People who visit the West Kowloon Law Courts Building will soon be subject to security checks involving metal detectors and x-ray scanners, the Judiciary has said. The new arrangement came after threatening letters containing powder were delivered to the courthouse twice last month.

The Judiciary said on Wednesday that users of the court building in Sham Shui Po will be required to undergo body screening with metal detectors and have their personal belongings inspected via x-ray baggage scanners before they may access the facilities inside. People will not be allowed to bring in water or other drinks.

West Kowloon Magistrates Courts
West Kowloon Magistrates Courts. Photo: Candice Chau/HKFP.

Frequent court users such as legal representatives and journalists will line up in a separate queue from the general public for inspection. Similar screening procedures are currently adopted at the High Court and the Court of Final Appeal.

The new security arrangement will take effect next Saturday and the controlled areas will cover the courtrooms, the registries, the accounts office, the information centre, office areas and other facilities located on the 1/F to 11/F of the building. Drinking water will be provided in those areas.

“The security screening procedures are intended to prevent prohibited items, such as weapons, knives, scissors, water and drinks from being brought into court premises,” a spokesperson for the Judiciary said in a press release.

Last month, the West Kowloon courthouse reported that it had received two intimidating letters that contained suspicious powder. Local media cited sources as saying they were addressed to Deputy District Judge Kathie Cheung, who jailed five Chinese University students in October for nearly five years for rioting on the Sha Tin campus during the 2019 protests.

West Kowloon Magistrates' Courts
Staff from the Fire Services Department deployed on November 16, 2021 when the West Kowloon Law Courts Building reported receiving a suspicious letter containing powder. Photo: Stand News.

According to local media, the letter delivered on November 11 contained a written message with profanity and a small envelope carrying white powder – later confirmed to be caustic soda – but no dangerous substances. Another threatening letter with similar content was sent to the court building on November 16, when the Shatin Magistrates’ Courts also reported a suspicious letter.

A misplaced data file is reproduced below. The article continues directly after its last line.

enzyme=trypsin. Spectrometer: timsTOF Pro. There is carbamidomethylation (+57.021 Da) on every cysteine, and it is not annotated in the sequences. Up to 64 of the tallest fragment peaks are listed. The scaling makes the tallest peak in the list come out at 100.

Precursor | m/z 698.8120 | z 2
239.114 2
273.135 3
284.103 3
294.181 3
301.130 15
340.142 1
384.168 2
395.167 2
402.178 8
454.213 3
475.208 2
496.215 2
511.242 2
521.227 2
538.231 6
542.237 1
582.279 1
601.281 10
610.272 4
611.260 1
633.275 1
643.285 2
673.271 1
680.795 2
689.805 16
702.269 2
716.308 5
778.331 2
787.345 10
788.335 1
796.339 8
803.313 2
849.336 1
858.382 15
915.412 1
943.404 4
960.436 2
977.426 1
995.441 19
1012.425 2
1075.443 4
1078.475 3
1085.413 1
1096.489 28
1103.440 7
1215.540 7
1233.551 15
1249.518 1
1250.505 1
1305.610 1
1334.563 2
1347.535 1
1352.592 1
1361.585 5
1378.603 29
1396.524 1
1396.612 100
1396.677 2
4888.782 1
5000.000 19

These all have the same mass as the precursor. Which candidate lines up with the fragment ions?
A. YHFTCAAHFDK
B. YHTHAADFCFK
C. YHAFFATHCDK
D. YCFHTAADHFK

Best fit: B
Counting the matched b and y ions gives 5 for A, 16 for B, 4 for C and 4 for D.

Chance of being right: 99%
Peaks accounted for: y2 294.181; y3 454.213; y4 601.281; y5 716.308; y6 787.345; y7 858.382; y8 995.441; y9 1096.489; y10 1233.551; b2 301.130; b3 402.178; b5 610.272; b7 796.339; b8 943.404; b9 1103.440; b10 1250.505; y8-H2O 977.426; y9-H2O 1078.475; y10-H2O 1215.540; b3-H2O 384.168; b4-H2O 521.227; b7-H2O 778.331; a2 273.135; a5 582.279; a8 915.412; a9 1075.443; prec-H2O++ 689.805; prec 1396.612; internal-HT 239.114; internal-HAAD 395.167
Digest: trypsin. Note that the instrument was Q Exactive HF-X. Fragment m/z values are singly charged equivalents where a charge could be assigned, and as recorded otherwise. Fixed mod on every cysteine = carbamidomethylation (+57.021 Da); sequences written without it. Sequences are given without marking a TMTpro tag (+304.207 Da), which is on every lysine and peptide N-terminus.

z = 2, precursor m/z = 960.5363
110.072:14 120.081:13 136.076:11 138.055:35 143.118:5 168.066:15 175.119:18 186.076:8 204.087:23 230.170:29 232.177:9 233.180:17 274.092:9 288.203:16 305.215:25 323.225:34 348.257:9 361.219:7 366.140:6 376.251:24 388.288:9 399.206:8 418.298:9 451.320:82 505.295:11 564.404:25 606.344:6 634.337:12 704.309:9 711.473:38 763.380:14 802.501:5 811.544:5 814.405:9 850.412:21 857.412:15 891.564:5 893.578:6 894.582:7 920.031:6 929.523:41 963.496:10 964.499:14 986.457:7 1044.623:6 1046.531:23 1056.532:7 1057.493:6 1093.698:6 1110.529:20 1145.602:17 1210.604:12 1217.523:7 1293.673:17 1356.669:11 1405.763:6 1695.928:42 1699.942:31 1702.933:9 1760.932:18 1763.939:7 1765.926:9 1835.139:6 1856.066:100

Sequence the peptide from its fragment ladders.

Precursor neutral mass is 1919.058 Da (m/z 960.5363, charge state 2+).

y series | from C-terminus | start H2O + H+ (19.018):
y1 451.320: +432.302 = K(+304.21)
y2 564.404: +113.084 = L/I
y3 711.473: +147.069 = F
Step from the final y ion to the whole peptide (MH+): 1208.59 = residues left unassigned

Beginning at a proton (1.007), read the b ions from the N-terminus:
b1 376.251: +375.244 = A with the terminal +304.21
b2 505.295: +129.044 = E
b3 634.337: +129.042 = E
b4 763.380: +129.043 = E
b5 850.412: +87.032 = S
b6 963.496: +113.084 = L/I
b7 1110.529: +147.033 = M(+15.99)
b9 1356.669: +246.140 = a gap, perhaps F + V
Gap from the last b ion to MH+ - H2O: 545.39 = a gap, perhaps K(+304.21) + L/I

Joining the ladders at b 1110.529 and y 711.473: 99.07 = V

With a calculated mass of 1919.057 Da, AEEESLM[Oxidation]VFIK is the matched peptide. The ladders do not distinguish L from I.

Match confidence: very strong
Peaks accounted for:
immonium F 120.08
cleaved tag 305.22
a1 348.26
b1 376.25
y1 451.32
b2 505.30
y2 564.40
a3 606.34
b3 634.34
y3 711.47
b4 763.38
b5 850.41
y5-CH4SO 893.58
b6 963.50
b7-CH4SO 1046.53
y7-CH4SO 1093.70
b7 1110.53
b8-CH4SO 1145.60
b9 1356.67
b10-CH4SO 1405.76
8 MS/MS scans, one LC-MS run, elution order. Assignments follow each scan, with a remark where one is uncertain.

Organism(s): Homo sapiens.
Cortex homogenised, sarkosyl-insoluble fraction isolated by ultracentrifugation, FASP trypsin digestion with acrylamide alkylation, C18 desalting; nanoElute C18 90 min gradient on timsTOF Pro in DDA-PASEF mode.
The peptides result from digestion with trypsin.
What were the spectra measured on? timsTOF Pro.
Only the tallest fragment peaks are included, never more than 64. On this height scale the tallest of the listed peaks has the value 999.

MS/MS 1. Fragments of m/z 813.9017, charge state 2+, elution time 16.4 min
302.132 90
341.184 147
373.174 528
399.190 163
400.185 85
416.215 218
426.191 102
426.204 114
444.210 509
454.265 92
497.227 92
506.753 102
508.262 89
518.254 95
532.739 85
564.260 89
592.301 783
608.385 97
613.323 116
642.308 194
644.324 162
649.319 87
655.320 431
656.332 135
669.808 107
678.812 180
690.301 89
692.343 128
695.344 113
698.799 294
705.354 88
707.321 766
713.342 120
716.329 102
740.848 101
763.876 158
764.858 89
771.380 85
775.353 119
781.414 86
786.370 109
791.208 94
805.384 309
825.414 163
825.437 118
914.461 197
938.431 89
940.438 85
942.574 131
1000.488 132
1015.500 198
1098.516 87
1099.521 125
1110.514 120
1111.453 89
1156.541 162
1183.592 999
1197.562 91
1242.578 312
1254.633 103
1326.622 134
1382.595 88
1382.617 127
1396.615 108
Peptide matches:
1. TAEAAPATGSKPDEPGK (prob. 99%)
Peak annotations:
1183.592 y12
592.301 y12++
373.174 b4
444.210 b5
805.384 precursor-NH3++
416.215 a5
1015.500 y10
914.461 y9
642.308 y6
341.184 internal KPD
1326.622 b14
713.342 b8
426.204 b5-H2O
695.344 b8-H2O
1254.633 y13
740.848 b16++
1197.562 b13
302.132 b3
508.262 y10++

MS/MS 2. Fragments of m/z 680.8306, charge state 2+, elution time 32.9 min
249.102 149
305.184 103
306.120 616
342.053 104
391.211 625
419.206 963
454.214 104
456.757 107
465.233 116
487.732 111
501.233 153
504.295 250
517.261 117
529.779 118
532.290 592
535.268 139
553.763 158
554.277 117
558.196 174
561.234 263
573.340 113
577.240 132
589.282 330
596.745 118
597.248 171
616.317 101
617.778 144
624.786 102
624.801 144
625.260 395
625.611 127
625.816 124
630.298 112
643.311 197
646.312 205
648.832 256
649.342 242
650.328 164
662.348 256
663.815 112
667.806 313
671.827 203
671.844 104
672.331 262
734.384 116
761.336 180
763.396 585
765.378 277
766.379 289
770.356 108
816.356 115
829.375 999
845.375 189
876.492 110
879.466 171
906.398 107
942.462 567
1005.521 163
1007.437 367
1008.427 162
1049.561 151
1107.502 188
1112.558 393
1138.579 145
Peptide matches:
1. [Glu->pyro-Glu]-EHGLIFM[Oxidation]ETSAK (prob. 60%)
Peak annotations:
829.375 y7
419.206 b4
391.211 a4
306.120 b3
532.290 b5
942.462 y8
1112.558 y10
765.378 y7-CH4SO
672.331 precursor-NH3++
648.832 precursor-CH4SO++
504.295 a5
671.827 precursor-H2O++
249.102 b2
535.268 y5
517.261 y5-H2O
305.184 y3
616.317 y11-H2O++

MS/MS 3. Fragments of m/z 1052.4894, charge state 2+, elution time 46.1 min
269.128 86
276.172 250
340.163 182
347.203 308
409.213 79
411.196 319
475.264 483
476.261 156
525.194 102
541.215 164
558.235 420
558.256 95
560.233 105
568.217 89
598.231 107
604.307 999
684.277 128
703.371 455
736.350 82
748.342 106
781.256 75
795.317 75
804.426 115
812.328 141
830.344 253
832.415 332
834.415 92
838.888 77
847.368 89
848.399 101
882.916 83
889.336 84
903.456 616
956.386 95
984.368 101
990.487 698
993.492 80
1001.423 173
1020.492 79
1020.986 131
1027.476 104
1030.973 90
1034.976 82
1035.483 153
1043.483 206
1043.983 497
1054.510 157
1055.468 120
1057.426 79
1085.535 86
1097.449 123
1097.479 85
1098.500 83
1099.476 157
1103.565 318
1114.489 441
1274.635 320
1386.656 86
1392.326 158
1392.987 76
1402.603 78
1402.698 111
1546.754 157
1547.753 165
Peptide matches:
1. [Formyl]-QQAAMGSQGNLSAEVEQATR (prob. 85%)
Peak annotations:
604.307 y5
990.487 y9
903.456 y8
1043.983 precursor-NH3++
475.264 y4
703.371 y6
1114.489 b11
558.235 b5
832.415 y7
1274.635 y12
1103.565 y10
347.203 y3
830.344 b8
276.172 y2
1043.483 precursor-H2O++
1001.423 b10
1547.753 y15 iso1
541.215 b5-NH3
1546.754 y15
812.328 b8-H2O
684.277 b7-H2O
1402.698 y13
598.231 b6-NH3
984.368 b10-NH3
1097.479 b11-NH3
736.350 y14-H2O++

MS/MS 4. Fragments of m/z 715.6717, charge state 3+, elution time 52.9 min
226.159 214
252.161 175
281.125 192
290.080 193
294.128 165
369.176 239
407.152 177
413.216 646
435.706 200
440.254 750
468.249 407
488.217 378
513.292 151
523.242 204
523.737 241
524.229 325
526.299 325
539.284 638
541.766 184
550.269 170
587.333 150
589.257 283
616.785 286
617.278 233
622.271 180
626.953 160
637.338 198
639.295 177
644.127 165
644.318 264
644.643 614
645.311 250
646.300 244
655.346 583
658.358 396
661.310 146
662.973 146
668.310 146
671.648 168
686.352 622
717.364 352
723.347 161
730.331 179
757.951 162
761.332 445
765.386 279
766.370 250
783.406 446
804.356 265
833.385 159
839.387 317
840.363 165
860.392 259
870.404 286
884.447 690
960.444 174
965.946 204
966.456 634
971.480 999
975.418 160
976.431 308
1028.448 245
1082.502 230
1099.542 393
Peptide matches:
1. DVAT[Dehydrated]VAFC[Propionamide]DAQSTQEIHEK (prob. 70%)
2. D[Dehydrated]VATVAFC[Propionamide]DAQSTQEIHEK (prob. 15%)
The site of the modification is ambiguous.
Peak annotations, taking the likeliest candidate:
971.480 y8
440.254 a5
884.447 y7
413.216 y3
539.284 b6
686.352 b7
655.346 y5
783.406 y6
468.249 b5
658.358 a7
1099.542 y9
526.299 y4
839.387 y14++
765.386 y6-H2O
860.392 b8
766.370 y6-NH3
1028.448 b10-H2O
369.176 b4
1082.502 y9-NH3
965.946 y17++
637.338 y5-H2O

The incidents forced part of the complex to be closed temporarily as police evacuated dozens of people. Court proceedings were not affected and police listed the cases as criminal intimidation.

The Judiciary. Photo: Kelly Ho/HKFP.

The letters were tantamount to “exerting improper pressure” on judges and judicial officers, the Judiciary said following the incidents, adding that they represented a “direct challenge to the rule of law.” The Department of Justice said intimidation of judges “will never be tolerated.”

Opened in May 2017, the West Kowloon Law Courts Building is known for housing a “mega court” to accommodate a large number of court attendees. It has heard high-profile cases under the national security law, such as the subversion case involving 47 democrats and the foreign collusion case linked to the now-defunct Apple Daily newspaper.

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Ho Long Sze Kelly is a Hong Kong-based journalist covering politics, criminal justice, human rights, social welfare and education. As a Senior Reporter at Hong Kong Free Press, she has covered the aftermath of the 2019 extradition bill protests and the Covid-19 pandemic extensively, as well as documented the transformation of her home city under the Beijing-imposed national security law.

Kelly has a bachelor's degree in Journalism from the University of Hong Kong, with a second major in Politics and Public Administration. Prior to joining HKFP in 2020, she was on the frontlines covering the 2019 citywide unrest for South China Morning Post’s Young Post. She also covered sports and youth-related issues.